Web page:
Cleaned and attended by the Queen’s Physician herself, I heard some of the conversation but could not react to any of it. I’d lost a few fingers on my off hand, that much I was certain of. Regaining the sight of my poisoned eyes was less certain. It seemed the pus had built up so much pressure one of my eyes had actually popped its socket. Stitches pulled as my flesh became proud, and the smell was vile. I had, however, succeeded in my mission. The rotting head of Bertrand had been located – how could it not, given the stench? – in the inner lining of my coat.
My mission was a successful failure, in that I had killed my target but I had drawn attention to it by having his head found. I think the only thing that saved me, and the Guard who had found the head, was that we were the Queen’s Guard. Only two of us knew of Bertrand’s fate, and neither of us would ever mention it. Especially me; I would probably not survive long anyway.
It was a full month of agony. My fever broke, only to return and shoot higher. Then it broke again and the chill of blood loss grabbed onto my bones and would not let go. I spent ten days in delirium, alone in case I mumbled something compromising. And then I began to heal. It had been twenty-five days since I vanished into the trees. It was another six before I was capable of lifting my head to receive the pap I was being fed on.
“Am I fit to be seen?” I asked the Physician. My nose was so full of the stench of rot I expected her to say no, but it seemed the smell was caught in my mind and nowhere else. “You are not yet as pretty as you were, and not as strong as you will become again, but you might sit on the balcony for a time if you ask for assistance in getting there,” she said. “The Queen. I must report to her,” I said. I saw the Physician raise one brow. “I am sure the Queen is aware of your discomfort. Rest your bones and your mind. Time is the healer,” she said.
The next afternoon attendants arrived and did what they could for me, to make me presentable. It seemed the Physician had reported our conversation and the Queen had done the rest. I was moved to a bigger and more ornate room, its air fresh with the scent of jonquil and its chairs deeply cushioned and comforting. The Queen arrived with a man I knew, and she bid me stay seated even as I rose very unsteadily, my head spinning.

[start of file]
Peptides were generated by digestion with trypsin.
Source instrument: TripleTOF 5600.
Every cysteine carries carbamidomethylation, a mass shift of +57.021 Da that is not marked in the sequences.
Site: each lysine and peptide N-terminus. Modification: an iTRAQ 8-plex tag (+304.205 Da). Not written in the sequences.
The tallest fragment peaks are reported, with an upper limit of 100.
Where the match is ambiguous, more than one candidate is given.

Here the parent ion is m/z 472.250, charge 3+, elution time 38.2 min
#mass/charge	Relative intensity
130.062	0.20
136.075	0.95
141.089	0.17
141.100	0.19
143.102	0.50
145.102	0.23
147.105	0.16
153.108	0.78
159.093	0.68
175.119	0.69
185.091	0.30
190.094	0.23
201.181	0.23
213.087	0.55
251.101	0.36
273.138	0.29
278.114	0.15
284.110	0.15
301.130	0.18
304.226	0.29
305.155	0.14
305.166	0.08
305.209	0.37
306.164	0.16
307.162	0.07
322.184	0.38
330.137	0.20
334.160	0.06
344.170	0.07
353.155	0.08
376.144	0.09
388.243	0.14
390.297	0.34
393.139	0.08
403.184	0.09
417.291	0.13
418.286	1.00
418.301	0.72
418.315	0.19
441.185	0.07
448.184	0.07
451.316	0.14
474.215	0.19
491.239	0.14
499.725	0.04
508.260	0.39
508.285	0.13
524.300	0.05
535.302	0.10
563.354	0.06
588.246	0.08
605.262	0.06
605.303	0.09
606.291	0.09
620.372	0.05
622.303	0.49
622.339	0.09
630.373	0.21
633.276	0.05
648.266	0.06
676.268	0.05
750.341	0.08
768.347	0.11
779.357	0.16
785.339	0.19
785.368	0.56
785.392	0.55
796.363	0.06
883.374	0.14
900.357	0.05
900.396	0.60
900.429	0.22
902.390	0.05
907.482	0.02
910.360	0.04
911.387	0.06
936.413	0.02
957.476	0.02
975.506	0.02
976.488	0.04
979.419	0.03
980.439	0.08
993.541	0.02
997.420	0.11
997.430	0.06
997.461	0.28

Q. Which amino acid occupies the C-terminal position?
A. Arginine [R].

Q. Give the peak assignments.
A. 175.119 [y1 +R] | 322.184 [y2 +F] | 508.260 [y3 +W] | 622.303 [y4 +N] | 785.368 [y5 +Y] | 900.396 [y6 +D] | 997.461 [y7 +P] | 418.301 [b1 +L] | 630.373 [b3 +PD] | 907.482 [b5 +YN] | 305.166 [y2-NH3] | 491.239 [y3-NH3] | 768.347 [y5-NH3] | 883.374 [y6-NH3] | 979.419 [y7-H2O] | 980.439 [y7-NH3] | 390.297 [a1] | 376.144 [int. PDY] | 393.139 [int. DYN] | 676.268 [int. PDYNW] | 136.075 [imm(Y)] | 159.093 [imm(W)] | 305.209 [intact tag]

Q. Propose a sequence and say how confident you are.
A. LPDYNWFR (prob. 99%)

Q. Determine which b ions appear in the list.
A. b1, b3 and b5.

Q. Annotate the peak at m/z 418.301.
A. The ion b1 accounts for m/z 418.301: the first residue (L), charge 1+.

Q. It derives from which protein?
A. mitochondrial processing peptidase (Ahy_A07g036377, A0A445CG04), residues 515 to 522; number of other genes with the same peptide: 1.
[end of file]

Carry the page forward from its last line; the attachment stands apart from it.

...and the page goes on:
She sat by me, holding my hand while her man did his work. Finished, he left, and still she held my hand. “Are you strong enough?” she asked. I nodded. “Majesty,” I said. She squeezed my hand, looking at me with more compassion than I believe anyone has ever seen on the face of a Royal, and she simply said: “Tell me.” I told her in outline, saying I would return to specifics once the lines had been drawn, but in completing the brief she bid me rest and said we would meet again on another day. She left, and I sat there alone, regarding my wrist and counting twice the fifty-eight small blue dots that had been added by her man, the tattoo artist.
I had killed the entire garrison as well as Bertrand. Poison did much of the work for me, administered into the cooking pots. I fumbled it, of course. In my sweep of their perimeter I thought I had silenced all the outliers but I had not. Four of them had been far out, hunting away from the noise for provisioning meat. They came upon me as I was killing those who were still somehow alive. It sounds vicious, I know, to slay a man or woman who can no longer get back into the fight but believe me, I was doing them a mercy. They had eaten little. Enough to violently sicken, but not sufficient to bring them a mercifully swift death. Had I not killed compassionately, they might have taken days to die, and in the most ugly fashion.